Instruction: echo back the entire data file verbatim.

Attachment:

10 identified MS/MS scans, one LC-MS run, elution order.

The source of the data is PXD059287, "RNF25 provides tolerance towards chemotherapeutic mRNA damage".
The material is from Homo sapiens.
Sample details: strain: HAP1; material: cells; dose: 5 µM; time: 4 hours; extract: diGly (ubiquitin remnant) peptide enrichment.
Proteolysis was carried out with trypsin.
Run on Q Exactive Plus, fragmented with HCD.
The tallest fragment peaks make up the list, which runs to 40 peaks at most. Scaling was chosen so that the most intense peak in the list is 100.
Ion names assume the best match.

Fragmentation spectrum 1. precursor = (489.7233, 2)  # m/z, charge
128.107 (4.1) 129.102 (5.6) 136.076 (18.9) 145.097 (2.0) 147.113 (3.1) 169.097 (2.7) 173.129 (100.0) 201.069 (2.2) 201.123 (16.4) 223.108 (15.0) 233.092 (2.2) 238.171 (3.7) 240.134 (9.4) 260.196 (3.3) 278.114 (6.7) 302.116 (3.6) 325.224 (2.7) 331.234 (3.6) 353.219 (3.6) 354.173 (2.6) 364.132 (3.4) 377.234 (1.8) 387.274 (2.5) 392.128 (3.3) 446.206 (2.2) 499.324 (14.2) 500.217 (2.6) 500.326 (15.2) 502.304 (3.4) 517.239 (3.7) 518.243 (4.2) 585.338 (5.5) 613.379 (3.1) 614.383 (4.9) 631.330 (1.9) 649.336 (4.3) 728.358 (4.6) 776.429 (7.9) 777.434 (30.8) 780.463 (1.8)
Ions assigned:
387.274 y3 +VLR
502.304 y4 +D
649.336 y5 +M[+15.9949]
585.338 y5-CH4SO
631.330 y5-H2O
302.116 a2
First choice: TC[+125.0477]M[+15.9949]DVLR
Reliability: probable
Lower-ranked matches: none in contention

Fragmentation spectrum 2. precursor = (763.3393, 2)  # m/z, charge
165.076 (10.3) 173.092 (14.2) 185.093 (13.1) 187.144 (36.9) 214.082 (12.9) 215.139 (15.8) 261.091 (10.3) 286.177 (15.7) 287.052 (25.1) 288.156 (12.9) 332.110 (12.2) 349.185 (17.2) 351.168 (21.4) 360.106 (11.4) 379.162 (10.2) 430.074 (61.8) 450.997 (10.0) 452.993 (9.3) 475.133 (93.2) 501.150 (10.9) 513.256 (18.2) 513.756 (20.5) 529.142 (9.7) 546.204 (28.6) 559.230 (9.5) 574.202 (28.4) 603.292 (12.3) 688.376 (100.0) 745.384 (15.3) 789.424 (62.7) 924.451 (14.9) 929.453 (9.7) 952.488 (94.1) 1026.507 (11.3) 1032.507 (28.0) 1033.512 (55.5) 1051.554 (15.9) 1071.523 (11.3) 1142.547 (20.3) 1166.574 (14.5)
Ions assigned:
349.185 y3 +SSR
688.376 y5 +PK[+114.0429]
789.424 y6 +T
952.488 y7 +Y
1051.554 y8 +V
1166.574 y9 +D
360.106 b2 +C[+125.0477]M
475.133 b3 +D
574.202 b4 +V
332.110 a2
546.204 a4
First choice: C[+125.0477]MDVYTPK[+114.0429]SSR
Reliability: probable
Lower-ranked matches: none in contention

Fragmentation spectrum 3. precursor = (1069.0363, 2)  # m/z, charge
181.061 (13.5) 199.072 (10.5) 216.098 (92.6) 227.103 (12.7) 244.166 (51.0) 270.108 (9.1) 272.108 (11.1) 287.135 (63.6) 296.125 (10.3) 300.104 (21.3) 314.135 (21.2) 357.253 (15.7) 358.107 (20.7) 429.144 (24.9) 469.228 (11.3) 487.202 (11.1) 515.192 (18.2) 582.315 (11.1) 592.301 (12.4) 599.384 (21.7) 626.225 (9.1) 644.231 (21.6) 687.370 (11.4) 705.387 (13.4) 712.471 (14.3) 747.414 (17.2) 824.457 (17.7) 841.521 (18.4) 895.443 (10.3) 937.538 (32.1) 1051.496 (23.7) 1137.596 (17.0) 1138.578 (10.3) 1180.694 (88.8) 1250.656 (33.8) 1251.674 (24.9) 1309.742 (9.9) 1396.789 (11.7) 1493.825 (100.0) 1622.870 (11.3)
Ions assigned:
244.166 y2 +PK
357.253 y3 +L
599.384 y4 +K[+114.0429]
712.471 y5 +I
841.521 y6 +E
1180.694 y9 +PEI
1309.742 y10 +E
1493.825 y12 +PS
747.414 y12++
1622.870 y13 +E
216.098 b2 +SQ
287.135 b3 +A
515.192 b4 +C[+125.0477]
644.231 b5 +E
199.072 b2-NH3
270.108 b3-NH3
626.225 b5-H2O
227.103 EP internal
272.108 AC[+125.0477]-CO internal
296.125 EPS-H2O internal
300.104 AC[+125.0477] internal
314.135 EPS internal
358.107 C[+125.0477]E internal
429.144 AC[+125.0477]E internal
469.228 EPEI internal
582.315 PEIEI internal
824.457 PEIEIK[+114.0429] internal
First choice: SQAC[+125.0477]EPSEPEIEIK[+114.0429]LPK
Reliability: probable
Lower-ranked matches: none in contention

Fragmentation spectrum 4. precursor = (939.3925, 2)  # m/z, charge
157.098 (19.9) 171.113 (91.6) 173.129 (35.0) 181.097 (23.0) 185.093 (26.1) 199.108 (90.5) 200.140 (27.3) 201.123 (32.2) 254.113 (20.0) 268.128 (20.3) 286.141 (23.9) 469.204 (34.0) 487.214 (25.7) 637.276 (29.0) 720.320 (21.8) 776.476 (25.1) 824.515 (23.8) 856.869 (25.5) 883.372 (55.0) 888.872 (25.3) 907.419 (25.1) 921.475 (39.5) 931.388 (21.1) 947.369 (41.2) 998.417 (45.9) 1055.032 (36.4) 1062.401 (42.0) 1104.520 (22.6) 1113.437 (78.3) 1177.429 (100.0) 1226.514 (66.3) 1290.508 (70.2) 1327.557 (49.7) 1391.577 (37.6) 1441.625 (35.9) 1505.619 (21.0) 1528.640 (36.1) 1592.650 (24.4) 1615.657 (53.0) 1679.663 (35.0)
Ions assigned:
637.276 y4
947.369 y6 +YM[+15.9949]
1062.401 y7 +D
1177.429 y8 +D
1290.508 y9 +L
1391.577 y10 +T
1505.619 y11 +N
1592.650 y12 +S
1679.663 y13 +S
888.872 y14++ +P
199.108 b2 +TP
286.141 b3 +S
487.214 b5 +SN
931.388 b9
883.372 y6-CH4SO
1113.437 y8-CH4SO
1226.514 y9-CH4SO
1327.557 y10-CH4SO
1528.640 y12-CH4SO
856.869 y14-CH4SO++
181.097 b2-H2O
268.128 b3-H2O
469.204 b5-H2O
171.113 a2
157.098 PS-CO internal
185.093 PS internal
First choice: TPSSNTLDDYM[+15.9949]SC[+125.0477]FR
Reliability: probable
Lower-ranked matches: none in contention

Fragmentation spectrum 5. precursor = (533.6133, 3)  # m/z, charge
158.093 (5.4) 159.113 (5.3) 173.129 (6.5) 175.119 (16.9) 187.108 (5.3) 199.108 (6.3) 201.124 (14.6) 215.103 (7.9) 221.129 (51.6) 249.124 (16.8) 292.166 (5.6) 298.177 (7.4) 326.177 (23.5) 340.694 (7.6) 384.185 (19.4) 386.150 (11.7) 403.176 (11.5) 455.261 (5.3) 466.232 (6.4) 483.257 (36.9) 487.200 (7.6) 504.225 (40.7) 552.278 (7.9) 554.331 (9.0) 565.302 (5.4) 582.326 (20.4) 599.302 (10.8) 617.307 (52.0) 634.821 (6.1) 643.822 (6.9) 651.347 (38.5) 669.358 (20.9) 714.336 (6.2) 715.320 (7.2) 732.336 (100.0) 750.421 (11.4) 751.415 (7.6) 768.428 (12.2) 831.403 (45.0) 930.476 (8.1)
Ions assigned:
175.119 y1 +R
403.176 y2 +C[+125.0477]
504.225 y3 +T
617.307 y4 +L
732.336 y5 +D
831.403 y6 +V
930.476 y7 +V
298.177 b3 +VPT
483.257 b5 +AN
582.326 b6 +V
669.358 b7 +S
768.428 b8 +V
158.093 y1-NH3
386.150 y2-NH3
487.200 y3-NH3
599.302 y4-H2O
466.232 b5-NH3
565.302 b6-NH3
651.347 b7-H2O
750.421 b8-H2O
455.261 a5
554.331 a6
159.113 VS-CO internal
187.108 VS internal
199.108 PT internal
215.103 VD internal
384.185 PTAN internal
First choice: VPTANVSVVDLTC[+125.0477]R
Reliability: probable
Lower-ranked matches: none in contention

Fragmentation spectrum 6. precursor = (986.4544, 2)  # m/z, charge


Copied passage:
10 identified MS/MS scans, one LC-MS run, elution order.

The source of the data is PXD059287, "RNF25 provides tolerance towards chemotherapeutic mRNA damage".
The material is from Homo sapiens.
Sample details: strain: HAP1; material: cells; dose: 5 µM; time: 4 hours; extract: diGly (ubiquitin remnant) peptide enrichment.
Proteolysis was carried out with trypsin.
Run on Q Exactive Plus, fragmented with HCD.
The tallest fragment peaks make up the list, which runs to 40 peaks at most. Scaling was chosen so that the most intense peak in the list is 100.
Ion names assume the best match.

Fragmentation spectrum 1. precursor = (489.7233, 2)  # m/z, charge
128.107 (4.1) 129.102 (5.6) 136.076 (18.9) 145.097 (2.0) 147.113 (3.1) 169.097 (2.7) 173.129 (100.0) 201.069 (2.2) 201.123 (16.4) 223.108 (15.0) 233.092 (2.2) 238.171 (3.7) 240.134 (9.4) 260.196 (3.3) 278.114 (6.7) 302.116 (3.6) 325.224 (2.7) 331.234 (3.6) 353.219 (3.6) 354.173 (2.6) 364.132 (3.4) 377.234 (1.8) 387.274 (2.5) 392.128 (3.3) 446.206 (2.2) 499.324 (14.2) 500.217 (2.6) 500.326 (15.2) 502.304 (3.4) 517.239 (3.7) 518.243 (4.2) 585.338 (5.5) 613.379 (3.1) 614.383 (4.9) 631.330 (1.9) 649.336 (4.3) 728.358 (4.6) 776.429 (7.9) 777.434 (30.8) 780.463 (1.8)
Ions assigned:
387.274 y3 +VLR
502.304 y4 +D
649.336 y5 +M[+15.9949]
585.338 y5-CH4SO
631.330 y5-H2O
302.116 a2
First choice: TC[+125.0477]M[+15.9949]DVLR
Reliability: probable
Lower-ranked matches: none in contention

Fragmentation spectrum 2. precursor = (763.3393, 2)  # m/z, charge
165.076 (10.3) 173.092 (14.2) 185.093 (13.1) 187.144 (36.9) 214.082 (12.9) 215.139 (15.8) 261.091 (10.3) 286.177 (15.7) 287.052 (25.1) 288.156 (12.9) 332.110 (12.2) 349.185 (17.2) 351.168 (21.4) 360.106 (11.4) 379.162 (10.2) 430.074 (61.8) 450.997 (10.0) 452.993 (9.3) 475.133 (93.2) 501.150 (10.9) 513.256 (18.2) 513.756 (20.5) 529.142 (9.7) 546.204 (28.6) 559.230 (9.5) 574.202 (28.4) 603.292 (12.3) 688.376 (100.0) 745.384 (15.3) 789.424 (62.7) 924.451 (14.9) 929.453 (9.7) 952.488 (94.1) 1026.507 (11.3) 1032.507 (28.0) 1033.512 (55.5) 1051.554 (15.9) 1071.523 (11.3) 1142.547 (20.3) 1166.574 (14.5)
Ions assigned:
349.185 y3 +SSR
688.376 y5 +PK[+114.0429]
789.424 y6 +T
952.488 y7 +Y
1051.554 y8 +V
1166.574 y9 +D
360.106 b2 +C[+125.0477]M
475.133 b3 +D
574.202 b4 +V
332.110 a2
546.204 a4
First choice: C[+125.0477]MDVYTPK[+114.0429]SSR
Reliability: probable
Lower-ranked matches: none in contention

Fragmentation spectrum 3. precursor = (1069.0363, 2)  # m/z, charge
181.061 (13.5) 199.072 (10.5) 216.098 (92.6) 227.103 (12.7) 244.166 (51.0) 270.108 (9.1) 272.108 (11.1) 287.135 (63.6) 296.125 (10.3) 300.104 (21.3) 314.135 (21.2) 357.253 (15.7) 358.107 (20.7) 429.144 (24.9) 469.228 (11.3) 487.202 (11.1) 515.192 (18.2) 582.315 (11.1) 592.301 (12.4) 599.384 (21.7) 626.225 (9.1) 644.231 (21.6) 687.370 (11.4) 705.387 (13.4) 712.471 (14.3) 747.414 (17.2) 824.457 (17.7) 841.521 (18.4) 895.443 (10.3) 937.538 (32.1) 1051.496 (23.7) 1137.596 (17.0) 1138.578 (10.3) 1180.694 (88.8) 1250.656 (33.8) 1251.674 (24.9) 1309.742 (9.9) 1396.789 (11.7) 1493.825 (100.0) 1622.870 (11.3)
Ions assigned:
244.166 y2 +PK
357.253 y3 +L
599.384 y4 +K[+114.0429]
712.471 y5 +I
841.521 y6 +E
1180.694 y9 +PEI
1309.742 y10 +E
1493.825 y12 +PS
747.414 y12++
1622.870 y13 +E
216.098 b2 +SQ
287.135 b3 +A
515.192 b4 +C[+125.0477]
644.231 b5 +E
199.072 b2-NH3
270.108 b3-NH3
626.225 b5-H2O
227.103 EP internal
272.108 AC[+125.0477]-CO internal
296.125 EPS-H2O internal
300.104 AC[+125.0477] internal
314.135 EPS internal
358.107 C[+125.0477]E internal
429.144 AC[+125.0477]E internal
469.228 EPEI internal
582.315 PEIEI internal
824.457 PEIEIK[+114.0429] internal
First choice: SQAC[+125.0477]EPSEPEIEIK[+114.0429]LPK
Reliability: probable
Lower-ranked matches: none in contention

Fragmentation spectrum 4. precursor = (939.3925, 2)  # m/z, charge
157.098 (19.9) 171.113 (91.6) 173.129 (35.0) 181.097 (23.0) 185.093 (26.1) 199.108 (90.5) 200.140 (27.3) 201.123 (32.2) 254.113 (20.0) 268.128 (20.3) 286.141 (23.9) 469.204 (34.0) 487.214 (25.7) 637.276 (29.0) 720.320 (21.8) 776.476 (25.1) 824.515 (23.8) 856.869 (25.5) 883.372 (55.0) 888.872 (25.3) 907.419 (25.1) 921.475 (39.5) 931.388 (21.1) 947.369 (41.2) 998.417 (45.9) 1055.032 (36.4) 1062.401 (42.0) 1104.520 (22.6) 1113.437 (78.3) 1177.429 (100.0) 1226.514 (66.3) 1290.508 (70.2) 1327.557 (49.7) 1391.577 (37.6) 1441.625 (35.9) 1505.619 (21.0) 1528.640 (36.1) 1592.650 (24.4) 1615.657 (53.0) 1679.663 (35.0)
Ions assigned:
637.276 y4
947.369 y6 +YM[+15.9949]
1062.401 y7 +D
1177.429 y8 +D
1290.508 y9 +L
1391.577 y10 +T
1505.619 y11 +N
1592.650 y12 +S
1679.663 y13 +S
888.872 y14++ +P
199.108 b2 +TP
286.141 b3 +S
487.214 b5 +SN
931.388 b9
883.372 y6-CH4SO
1113.437 y8-CH4SO
1226.514 y9-CH4SO
1327.557 y10-CH4SO
1528.640 y12-CH4SO
856.869 y14-CH4SO++
181.097 b2-H2O
268.128 b3-H2O
469.204 b5-H2O
171.113 a2
157.098 PS-CO internal
185.093 PS internal
First choice: TPSSNTLDDYM[+15.9949]SC[+125.0477]FR
Reliability: probable
Lower-ranked matches: none in contention

Fragmentation spectrum 5. precursor = (533.6133, 3)  # m/z, charge
158.093 (5.4) 159.113 (5.3) 173.129 (6.5) 175.119 (16.9) 187.108 (5.3) 199.108 (6.3) 201.124 (14.6) 215.103 (7.9) 221.129 (51.6) 249.124 (16.8) 292.166 (5.6) 298.177 (7.4) 326.177 (23.5) 340.694 (7.6) 384.185 (19.4) 386.150 (11.7) 403.176 (11.5) 455.261 (5.3) 466.232 (6.4) 483.257 (36.9) 487.200 (7.6) 504.225 (40.7) 552.278 (7.9) 554.331 (9.0) 565.302 (5.4) 582.326 (20.4) 599.302 (10.8) 617.307 (52.0) 634.821 (6.1) 643.822 (6.9) 651.347 (38.5) 669.358 (20.9) 714.336 (6.2) 715.320 (7.2) 732.336 (100.0) 750.421 (11.4) 751.415 (7.6) 768.428 (12.2) 831.403 (45.0) 930.476 (8.1)
Ions assigned:
175.119 y1 +R
403.176 y2 +C[+125.0477]
504.225 y3 +T
617.307 y4 +L
732.336 y5 +D
831.403 y6 +V
930.476 y7 +V
298.177 b3 +VPT
483.257 b5 +AN
582.326 b6 +V
669.358 b7 +S
768.428 b8 +V
158.093 y1-NH3
386.150 y2-NH3
487.200 y3-NH3
599.302 y4-H2O
466.232 b5-NH3
565.302 b6-NH3
651.347 b7-H2O
750.421 b8-H2O
455.261 a5
554.331 a6
159.113 VS-CO internal
187.108 VS internal
199.108 PT internal
215.103 VD internal
384.185 PTAN internal
First choice: VPTANVSVVDLTC[+125.0477]R
Reliability: probable
Lower-ranked matches: none in contention

Fragmentation spectrum 6. precursor = (986.4544, 2)  # m/z, charge